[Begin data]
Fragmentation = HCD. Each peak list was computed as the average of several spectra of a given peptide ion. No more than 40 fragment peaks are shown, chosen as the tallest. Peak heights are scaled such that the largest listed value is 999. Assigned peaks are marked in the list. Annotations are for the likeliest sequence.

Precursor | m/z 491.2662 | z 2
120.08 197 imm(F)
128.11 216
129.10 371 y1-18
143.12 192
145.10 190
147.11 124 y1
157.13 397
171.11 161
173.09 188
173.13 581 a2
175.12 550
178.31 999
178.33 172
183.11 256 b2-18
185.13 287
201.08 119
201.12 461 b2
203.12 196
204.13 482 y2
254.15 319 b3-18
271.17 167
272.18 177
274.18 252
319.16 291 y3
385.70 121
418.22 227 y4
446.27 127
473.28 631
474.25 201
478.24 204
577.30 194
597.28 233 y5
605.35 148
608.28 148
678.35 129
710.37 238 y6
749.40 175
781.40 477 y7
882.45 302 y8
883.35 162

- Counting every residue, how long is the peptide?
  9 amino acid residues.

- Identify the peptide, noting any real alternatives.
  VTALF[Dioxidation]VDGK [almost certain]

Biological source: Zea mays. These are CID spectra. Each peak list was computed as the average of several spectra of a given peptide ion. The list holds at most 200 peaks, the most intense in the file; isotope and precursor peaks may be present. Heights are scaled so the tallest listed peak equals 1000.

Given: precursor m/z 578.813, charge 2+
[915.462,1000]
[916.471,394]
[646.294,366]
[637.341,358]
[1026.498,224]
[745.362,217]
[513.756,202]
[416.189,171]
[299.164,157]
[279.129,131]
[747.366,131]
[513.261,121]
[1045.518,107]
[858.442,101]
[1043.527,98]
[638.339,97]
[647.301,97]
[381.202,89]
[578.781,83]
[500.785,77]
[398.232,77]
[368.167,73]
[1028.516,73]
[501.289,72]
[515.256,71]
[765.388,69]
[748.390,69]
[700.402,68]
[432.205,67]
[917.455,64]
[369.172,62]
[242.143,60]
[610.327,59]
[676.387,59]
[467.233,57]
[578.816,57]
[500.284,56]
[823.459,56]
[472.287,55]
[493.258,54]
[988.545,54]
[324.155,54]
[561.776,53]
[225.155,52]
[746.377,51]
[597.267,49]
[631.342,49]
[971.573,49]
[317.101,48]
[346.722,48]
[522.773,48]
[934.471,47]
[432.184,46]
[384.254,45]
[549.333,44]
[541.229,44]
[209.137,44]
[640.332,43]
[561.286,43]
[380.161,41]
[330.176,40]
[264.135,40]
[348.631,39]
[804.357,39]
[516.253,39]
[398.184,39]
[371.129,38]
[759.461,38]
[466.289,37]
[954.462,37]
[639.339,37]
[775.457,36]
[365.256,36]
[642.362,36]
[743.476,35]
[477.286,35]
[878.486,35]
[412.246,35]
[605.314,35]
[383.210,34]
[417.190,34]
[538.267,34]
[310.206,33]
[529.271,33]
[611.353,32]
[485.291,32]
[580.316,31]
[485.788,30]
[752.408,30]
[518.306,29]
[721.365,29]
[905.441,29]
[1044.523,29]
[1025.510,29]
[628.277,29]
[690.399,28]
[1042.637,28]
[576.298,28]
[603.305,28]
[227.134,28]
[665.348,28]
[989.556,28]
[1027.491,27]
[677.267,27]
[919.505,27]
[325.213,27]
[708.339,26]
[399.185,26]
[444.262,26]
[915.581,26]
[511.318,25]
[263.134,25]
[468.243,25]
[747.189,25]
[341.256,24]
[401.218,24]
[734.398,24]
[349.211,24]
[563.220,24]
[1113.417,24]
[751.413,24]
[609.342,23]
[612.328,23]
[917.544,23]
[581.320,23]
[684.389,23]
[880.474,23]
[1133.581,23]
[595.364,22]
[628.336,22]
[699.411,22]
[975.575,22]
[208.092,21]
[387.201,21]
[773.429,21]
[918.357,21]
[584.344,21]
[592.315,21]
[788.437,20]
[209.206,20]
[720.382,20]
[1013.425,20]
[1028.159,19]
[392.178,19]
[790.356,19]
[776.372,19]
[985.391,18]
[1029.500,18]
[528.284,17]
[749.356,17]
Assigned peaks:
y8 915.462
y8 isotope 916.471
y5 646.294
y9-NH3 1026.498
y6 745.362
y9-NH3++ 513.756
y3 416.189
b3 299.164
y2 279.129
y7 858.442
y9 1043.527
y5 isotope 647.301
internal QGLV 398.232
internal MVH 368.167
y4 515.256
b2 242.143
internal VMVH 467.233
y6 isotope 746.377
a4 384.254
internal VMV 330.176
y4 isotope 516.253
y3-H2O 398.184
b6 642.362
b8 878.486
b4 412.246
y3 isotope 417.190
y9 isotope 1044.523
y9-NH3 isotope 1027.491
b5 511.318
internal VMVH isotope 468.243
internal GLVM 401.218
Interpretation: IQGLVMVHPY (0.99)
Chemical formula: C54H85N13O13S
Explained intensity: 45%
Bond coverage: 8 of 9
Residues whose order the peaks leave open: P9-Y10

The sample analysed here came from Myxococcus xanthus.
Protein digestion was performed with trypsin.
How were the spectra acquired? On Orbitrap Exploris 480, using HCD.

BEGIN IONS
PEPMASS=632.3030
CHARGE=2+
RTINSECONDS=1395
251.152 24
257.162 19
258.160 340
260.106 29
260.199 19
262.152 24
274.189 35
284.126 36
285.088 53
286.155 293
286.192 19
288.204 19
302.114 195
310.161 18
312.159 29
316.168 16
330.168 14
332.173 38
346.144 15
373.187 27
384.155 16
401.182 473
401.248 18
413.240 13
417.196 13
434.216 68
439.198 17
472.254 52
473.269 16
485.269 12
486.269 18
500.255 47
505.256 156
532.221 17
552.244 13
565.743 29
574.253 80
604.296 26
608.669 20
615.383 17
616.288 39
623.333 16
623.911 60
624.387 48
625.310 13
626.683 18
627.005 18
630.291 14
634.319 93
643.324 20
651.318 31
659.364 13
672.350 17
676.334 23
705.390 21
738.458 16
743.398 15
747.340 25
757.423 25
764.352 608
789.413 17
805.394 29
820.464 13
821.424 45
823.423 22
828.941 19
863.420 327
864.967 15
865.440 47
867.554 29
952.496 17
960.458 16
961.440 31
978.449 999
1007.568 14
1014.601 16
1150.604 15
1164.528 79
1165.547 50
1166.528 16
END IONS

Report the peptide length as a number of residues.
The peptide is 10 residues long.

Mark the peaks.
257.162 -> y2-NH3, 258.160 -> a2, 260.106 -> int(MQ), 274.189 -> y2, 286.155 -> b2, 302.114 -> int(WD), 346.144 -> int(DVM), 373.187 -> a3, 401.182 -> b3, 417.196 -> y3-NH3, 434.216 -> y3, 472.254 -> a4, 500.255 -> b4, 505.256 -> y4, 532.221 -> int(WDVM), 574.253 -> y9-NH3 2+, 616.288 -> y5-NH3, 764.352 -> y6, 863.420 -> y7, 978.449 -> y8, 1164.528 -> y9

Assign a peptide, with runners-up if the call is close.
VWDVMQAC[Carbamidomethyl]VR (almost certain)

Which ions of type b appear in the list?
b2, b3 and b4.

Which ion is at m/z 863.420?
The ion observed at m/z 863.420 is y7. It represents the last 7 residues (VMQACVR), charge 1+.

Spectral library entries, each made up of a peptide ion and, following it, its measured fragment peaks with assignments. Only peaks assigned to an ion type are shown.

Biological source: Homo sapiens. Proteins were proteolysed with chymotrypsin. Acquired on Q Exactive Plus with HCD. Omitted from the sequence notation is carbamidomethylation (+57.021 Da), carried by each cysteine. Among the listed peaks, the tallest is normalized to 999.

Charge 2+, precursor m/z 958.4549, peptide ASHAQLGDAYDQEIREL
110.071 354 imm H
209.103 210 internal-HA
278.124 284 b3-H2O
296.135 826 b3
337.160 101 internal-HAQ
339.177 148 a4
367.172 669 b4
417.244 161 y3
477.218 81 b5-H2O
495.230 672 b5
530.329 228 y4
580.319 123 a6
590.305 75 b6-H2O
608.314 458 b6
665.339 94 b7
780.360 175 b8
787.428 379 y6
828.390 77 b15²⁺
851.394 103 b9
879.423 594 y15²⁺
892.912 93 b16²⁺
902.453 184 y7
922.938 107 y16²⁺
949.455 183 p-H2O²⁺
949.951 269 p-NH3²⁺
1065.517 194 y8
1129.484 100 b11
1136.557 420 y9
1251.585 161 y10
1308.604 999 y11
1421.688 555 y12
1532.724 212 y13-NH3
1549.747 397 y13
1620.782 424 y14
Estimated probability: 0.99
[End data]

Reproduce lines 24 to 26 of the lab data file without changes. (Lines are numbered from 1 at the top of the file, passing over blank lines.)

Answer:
272.18 177
274.18 252
319.16 291 y3